It is said that judges speak through their decisions and while hearing cases they must refrain from making remarks that entail any expression of opinion because the interested parties can either exploit the judge or the situation. In the opinion of a retired judge of the apex court, the Judges are not supposed to cultivate biases and prejudices in the cases they hear. They are also not expected to speak unnecessarily in the court. It is not their bounden duty to make comments on every topic especially if alien to their comprehension.

The Supreme Judicial Council issued a code of conduct for the judges of the Supreme Court and High Courts on September 2, 2009. Article IV of the code stipulates, “To ensure that the justice is not only done but is seen to be done, a judge must avoid all possibility of his opinion or action in any case”. Article V says “Functioning as he does in full view of the public, the judge gets thereby all the publicity that is good for him. He should not seek more, in particular, he should not engage in any public controversy, least of all on a political question, notwithstanding that it involves a question of law”.

But contrary to the internationally recognised principles of jurisprudence and the Code of Conduct issued by the Supreme Judicial Council we are witnessing an impulsive streak on the part of the judges of the apex court hearing the Panama case to express their opinions with political connotations which provide the media as well as the parties to the case the opportunity to generate controversies on their opinions on daily basis. It seems that the judges relish the spectacle of hitting the headlines in the media.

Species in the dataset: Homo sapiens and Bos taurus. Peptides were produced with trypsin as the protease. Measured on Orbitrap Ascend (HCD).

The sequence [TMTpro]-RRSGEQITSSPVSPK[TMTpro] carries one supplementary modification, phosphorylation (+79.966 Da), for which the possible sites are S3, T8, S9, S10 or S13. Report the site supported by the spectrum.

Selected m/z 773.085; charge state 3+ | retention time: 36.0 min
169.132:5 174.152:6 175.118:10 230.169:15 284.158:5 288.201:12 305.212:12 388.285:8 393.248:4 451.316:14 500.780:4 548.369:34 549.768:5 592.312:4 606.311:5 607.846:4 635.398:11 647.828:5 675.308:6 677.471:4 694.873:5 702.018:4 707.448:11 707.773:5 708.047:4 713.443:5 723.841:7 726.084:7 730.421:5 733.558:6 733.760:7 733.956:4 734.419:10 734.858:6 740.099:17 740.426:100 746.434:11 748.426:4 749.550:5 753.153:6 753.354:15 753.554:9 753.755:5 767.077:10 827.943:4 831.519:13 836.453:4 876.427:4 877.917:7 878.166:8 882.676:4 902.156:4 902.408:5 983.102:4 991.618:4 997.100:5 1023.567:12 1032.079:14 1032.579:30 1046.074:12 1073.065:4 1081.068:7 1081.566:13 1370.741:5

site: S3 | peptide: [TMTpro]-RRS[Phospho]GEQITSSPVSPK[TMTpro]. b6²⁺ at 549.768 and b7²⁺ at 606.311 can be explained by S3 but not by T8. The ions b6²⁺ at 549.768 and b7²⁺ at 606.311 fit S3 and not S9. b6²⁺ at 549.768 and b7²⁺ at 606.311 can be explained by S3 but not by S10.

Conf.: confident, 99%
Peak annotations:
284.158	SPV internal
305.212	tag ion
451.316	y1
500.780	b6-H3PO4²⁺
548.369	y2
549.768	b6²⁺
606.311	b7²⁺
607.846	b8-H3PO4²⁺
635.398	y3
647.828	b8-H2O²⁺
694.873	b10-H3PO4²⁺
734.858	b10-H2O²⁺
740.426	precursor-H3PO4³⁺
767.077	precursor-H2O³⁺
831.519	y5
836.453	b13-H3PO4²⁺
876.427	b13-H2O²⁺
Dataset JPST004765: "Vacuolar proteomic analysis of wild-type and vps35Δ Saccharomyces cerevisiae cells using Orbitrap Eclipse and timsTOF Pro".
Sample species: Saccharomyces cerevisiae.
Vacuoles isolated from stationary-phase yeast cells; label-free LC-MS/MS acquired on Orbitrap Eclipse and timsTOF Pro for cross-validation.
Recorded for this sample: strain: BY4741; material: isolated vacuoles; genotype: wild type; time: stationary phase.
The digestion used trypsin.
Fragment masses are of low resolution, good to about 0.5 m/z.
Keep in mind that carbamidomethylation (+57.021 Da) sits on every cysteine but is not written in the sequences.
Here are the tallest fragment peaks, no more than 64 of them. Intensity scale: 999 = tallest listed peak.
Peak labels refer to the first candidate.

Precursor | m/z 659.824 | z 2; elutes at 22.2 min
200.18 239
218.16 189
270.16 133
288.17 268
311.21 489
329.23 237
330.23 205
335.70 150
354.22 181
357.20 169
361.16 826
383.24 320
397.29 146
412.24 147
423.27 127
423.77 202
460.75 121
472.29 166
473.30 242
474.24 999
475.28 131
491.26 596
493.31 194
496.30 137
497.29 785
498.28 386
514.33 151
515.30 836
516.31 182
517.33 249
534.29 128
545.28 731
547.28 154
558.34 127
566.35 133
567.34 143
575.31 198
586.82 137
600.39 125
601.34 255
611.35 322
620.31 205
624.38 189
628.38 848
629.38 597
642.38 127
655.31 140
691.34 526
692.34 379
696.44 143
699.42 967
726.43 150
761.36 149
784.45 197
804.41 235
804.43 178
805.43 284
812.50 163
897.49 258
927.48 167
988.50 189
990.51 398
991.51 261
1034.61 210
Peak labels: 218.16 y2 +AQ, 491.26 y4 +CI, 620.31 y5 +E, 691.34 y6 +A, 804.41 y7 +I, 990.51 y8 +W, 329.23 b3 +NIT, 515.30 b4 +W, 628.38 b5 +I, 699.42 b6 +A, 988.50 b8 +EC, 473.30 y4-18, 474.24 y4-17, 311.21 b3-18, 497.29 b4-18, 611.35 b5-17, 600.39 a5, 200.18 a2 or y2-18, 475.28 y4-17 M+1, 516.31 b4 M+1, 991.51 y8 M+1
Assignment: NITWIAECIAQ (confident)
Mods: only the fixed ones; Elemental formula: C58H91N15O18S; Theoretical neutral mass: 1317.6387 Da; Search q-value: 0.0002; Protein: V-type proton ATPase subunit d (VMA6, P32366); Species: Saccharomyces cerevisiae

The remarks of Justice Asif Saeed Khosa on article 62 and 63 of the constitution saying that if those were applied the entire parliament would have to go, were surely unwarranted. While the Honourable Judge later realised the error and withdrew the remarks, the damage was already been done. The media immediately latched onto it and exhaustively dissected it giving different interpretations to it. Even Imran Khan tried to extract political mileage out of it by saying that he did not care even if the entire parliament went, including himself, if justice was done. That surely is a political statement. He never meant it honestly. He has been calling the parliament a fake entity formed as a result of the rigged elections but the PTI members including Imran Khan continue to be part of it enjoying all the perks. If the elections were rigged and illegitimate then what was the justification for forming government in KPK? Actually he is not interested in across the board accountability. His only focus is on seeing the back of the Prime Minister and reaching the corridors of power by hook or crook. His entire politics has been focused on it and his stance on all the national issues has been hypocritical. Even his position on the panama leaks is akin to a witch-hunt as he is not vying for putting in place a system whereby across the board accountability of all the wrong doers and corrupt elements can be ensured.